And it is too much and I tell him to stop, that his mother will be so mad. But still I take my hands up to my face and inhale fragrant gifts from the most romantic man I've known. Abdul Khalil is beaming.

That night, after we've played at grown-up all day, we are children again, both of us. On the roof, after smoking a hookah and seeing who can draw the longest (and then getting busted by his parents), the black is pitch. What are we doing then? Just sitting talking? Singing and laughing? No, we get hushed by the parents when we make noise. We hear but do not see the helicopters. WOOSHWOOSHWOOSHWOOSHWOOSH We feel but do not hear the helicopters. And then the children stand up and sing a new song, they drone and march "the soldiers are coming the soldiers are coming."

Abdul Khalil goes downstairs and back up to the roof. From his clenched fist, he drops a pendant into my open hand. Red hello kitty with a little red bell. I look into his eyes and put it on my necklace. He can't believe it. He is overcome. I am in love.

And when he goes to sleep, I am so frightened that he will not be there to protect me.

Friday, February 5, 2010

Activism Alive in Cincinnati

I was nominated for Best Local Activist in CityBeat's "Best of 2010!"

If you'd like to vote, click right here.

Thanks Rebecca and the Racial Awareness Program for the shoutout!

Thank you to whoever nominated me (even though you misspelled Paraskevopoulos.)

You're probably asking yourself, "Self, why the heck should I vote for her?" Good question. I'll list some of the things I'm working on, and then let you decide for yourself.

projects i'm working on right now:

- planning for national CANference
- book drive for Dheishe Refugee Camp in Bethlehem
- non-political get-together between Zionist and Palestinian-solidarity students, so that when we get together to talk politics, we can see each other as people and not ideologues.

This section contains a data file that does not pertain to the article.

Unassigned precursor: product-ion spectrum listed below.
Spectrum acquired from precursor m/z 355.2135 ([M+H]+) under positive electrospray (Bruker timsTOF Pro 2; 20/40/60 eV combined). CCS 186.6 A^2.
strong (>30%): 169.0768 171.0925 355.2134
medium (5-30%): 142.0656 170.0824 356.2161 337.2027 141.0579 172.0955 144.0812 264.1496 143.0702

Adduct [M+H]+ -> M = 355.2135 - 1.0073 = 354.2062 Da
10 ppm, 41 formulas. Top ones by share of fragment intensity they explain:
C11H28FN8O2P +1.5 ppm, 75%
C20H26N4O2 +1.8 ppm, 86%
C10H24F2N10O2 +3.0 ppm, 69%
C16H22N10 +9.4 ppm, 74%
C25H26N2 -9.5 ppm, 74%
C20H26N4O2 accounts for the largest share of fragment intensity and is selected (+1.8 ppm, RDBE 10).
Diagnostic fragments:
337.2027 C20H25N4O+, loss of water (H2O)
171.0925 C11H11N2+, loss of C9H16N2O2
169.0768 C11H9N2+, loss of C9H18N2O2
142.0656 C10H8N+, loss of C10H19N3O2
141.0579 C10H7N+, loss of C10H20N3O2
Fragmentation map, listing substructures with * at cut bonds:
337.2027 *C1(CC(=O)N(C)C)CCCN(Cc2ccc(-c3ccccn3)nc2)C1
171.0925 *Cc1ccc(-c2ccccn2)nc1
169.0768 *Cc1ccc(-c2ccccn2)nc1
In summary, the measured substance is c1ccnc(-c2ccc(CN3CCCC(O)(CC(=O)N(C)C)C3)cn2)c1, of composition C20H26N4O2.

-peer facilitating the racial awareness program
-writing a zine to sell as a fundraiser for the interfaith peace-builders
-bringing evan greer to campus to teach us how to work with various student groups

as with all things, there are a bunch of people working on all of this, too. it is in no way just me doing this stuff, but it is nice to be recognized.

Thursday, January 28, 2010


Howard Zinn is dead at 87.

Let's all pay our respects by learning something about ourselves and our world today:

History Is A Weapon

Monday, January 18, 2010

Speaking event coming up! Campus Antiwar Network Conference at Urbana-Champaign.

Leave me a msg for more info!

Monday, December 21, 2009

Sunday, November 22, 2009

An Apology

I've always thought of myself as dedicated to equal rights, fighting racism and as very particular with my words. But my self-identity took a blow today.

When I read your article, I forwarded it to the CAN's listserv. The sentence I wrote above it read, “whoever used the phrase 'zionist breeders?' ”

Sarah Jaine responded:

“ 'you did'

" 'Settlements pepper the Muslim Quarter. We saw armed guards escorting
Jewish children to their settlement homes withing the quarter. They
were not smiling. I don't blame the parents for wanting to protect
their children with arms here. After all, they are occupiers. Most of
the Muslim inhabitants, however, seemed unfazed. They were used to it.

'I have to wonder at the dedication of these Zionist breeders. What
would it take for you to move your children into an area in which you
feel you must send armed guards with them?' “

It was from my blog this summer when I was in the Old City in Jerusalem. You should know, you quoted me.

What can you say to your own words, staring you in the face?

There is no way that I can understand how those words have made people feel, and there is no apology that could fix it.